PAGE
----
Photographs © Lisa Looke, Heather McCargo
Wild Seed Project: Returning native plants to the Maine landscape
Wild Seed Project works to increase the use of native plants in all landscape settings in order to conserve biodiversity, encourage plant adaption in the face of climate change, safeguard wildlife habitat, and create pollination and migration corridors for insects and birds. A nonprofit organization, we sell seeds of locally grown native plants and educate the public on seed sowing so that a wide range of citizens can participate in increasing native plant populations.

Walks, Talks & Workshops

Collecting and Sowing Native Seeds: a five session workshop with Heather McCargo

Summer 2017, Brooksville, Maine
This five part hands-on workshop with Heather McCargo will bring you into the native garden and wild landscapes of Brooksville Maine to learn about native seed propagation, including seed ripening, collection, cleaning, storage and seed sowing. Over the summer and early fall we will sow seeds of the hydrophilic species that must be sown fresh as they ripen, learn about fern propagation, how to set up a native nursery and discuss reading assignments. Be prepared to get your hands deep into a diverse selection of native seeds.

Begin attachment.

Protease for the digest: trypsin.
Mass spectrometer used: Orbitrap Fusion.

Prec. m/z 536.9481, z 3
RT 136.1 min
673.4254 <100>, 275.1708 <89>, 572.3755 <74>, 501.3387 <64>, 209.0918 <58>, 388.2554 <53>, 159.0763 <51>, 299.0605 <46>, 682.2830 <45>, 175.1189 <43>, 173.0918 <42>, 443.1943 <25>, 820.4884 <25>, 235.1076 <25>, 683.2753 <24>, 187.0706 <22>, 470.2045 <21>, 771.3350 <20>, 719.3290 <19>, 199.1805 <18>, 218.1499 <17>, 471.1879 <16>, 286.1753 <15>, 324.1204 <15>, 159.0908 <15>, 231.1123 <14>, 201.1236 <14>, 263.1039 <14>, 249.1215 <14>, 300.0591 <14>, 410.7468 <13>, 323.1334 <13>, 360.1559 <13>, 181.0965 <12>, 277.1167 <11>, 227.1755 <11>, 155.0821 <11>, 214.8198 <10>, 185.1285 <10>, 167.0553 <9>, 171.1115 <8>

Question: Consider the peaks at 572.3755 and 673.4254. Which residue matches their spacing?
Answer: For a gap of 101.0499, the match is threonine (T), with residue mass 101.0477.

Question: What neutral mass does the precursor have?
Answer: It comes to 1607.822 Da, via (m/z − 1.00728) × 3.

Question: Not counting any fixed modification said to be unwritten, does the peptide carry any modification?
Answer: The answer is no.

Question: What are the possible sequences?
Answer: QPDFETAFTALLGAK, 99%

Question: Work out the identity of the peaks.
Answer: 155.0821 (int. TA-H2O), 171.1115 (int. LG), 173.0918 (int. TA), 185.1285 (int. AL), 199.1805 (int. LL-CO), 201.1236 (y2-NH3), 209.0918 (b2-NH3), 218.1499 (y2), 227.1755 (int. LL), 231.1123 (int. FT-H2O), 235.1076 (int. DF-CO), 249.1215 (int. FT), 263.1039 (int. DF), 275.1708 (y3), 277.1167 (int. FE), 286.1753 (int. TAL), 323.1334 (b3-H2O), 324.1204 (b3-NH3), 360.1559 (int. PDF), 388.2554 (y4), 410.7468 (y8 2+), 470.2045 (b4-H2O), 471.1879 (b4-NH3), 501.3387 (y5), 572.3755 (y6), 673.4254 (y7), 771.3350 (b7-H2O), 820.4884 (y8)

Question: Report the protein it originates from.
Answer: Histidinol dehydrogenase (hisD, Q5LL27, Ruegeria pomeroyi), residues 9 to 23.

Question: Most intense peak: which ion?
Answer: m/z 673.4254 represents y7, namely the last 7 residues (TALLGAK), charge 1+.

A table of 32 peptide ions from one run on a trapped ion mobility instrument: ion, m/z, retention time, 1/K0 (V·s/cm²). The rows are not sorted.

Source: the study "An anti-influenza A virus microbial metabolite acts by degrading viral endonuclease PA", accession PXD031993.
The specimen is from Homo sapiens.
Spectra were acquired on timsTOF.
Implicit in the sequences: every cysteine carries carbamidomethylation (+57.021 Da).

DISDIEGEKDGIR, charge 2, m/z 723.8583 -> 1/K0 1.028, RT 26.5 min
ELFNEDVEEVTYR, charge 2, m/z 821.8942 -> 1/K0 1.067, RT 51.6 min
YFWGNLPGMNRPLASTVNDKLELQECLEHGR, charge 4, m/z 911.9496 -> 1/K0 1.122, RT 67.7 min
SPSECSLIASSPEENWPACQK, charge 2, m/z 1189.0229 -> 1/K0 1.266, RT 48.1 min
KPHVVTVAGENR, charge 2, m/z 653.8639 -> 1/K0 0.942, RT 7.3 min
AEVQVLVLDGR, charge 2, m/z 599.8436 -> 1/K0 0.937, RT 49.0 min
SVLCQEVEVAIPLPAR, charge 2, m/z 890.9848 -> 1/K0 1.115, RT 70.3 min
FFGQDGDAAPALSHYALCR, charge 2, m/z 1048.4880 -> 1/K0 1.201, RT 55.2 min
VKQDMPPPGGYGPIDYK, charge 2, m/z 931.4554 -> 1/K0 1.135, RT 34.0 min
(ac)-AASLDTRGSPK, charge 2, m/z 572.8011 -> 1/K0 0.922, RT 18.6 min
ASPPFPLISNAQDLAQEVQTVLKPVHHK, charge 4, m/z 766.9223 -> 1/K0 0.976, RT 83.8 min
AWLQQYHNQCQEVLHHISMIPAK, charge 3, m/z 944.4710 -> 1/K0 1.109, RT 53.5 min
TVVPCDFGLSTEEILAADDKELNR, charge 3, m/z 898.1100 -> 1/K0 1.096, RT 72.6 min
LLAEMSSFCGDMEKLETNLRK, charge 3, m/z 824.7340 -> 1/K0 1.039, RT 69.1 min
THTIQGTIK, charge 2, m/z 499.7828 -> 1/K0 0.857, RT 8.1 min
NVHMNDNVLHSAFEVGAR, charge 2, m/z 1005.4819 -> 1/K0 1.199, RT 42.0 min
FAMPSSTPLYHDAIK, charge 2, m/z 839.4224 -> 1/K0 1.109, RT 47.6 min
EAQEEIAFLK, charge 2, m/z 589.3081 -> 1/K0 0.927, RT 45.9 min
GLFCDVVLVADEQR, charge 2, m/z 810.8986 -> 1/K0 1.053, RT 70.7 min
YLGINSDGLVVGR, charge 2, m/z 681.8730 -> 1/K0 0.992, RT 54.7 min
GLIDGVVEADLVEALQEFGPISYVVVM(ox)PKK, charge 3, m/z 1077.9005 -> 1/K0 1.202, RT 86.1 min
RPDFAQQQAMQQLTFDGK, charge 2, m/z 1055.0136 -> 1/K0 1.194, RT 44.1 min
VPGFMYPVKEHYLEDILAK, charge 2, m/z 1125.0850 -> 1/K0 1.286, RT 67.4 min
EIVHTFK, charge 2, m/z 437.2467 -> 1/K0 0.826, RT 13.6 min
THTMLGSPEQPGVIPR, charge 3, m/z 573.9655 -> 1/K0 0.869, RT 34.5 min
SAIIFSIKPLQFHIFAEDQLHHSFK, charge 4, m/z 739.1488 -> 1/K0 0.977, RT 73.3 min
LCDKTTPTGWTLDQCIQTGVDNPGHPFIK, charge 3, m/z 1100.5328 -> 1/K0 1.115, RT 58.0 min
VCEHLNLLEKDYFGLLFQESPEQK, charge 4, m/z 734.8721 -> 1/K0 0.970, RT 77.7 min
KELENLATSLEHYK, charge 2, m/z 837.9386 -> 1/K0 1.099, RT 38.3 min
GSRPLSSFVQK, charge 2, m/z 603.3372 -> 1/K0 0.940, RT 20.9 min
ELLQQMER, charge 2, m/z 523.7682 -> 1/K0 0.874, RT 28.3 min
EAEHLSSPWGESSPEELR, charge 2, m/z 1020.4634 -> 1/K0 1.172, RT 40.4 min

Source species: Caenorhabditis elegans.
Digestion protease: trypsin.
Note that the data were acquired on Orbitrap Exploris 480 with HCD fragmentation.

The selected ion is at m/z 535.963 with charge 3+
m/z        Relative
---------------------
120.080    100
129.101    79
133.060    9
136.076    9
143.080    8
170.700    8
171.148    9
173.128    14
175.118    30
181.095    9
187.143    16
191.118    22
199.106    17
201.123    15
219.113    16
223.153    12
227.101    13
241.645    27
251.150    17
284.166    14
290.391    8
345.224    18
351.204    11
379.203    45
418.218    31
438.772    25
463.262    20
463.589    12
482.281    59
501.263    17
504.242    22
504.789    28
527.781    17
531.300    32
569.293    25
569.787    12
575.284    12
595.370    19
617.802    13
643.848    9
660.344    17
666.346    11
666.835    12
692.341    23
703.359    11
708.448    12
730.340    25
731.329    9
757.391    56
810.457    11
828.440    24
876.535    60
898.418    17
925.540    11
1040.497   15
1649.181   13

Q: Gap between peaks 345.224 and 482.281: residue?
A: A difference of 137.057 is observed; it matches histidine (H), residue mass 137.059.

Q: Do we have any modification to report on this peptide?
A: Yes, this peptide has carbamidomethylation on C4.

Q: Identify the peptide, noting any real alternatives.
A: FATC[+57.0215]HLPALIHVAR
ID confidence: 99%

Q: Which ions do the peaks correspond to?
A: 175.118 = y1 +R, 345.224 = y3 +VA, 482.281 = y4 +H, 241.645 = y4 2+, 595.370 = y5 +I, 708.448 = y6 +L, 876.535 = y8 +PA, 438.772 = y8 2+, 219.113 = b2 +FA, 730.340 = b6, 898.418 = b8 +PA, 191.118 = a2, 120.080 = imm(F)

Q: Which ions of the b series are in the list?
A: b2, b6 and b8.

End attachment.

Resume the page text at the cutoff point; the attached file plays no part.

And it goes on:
All 5 classes, including materials, are $375.00
Sessions run from 10:00am -1:30pm
Saturday June 17, July 15, August 19, September 16, October 21
Please email heather@wildseedproject.net to register.

June 3, Rines Wetlands & Wildlife Preserve, Unity, Maine
Join Heather McCargo for a Walk on the Wild Side: Exploring Wild Plants at the Rines Wetlands & Wildlife Preserve

June 4, Gilsland Farm Audubon Center, Falmouth, Maine
Native Plant Walk with Heather McCargo

June 9, Philo Ridge Farm, Charlotte, Vermont
Understanding and Sowing Native Seeds

Walks, Talks & Workshops Details »

Native Plant Blog

Recommended Reading

tree iconUnderstanding What Makes Plants Happy

April 30, 2017 • Margaret Roach • The New York Times

Thomas Rainer’s work is a revelation: It turns out that plants are social, and have a body language that explains what they need.

See All Recommended Reading »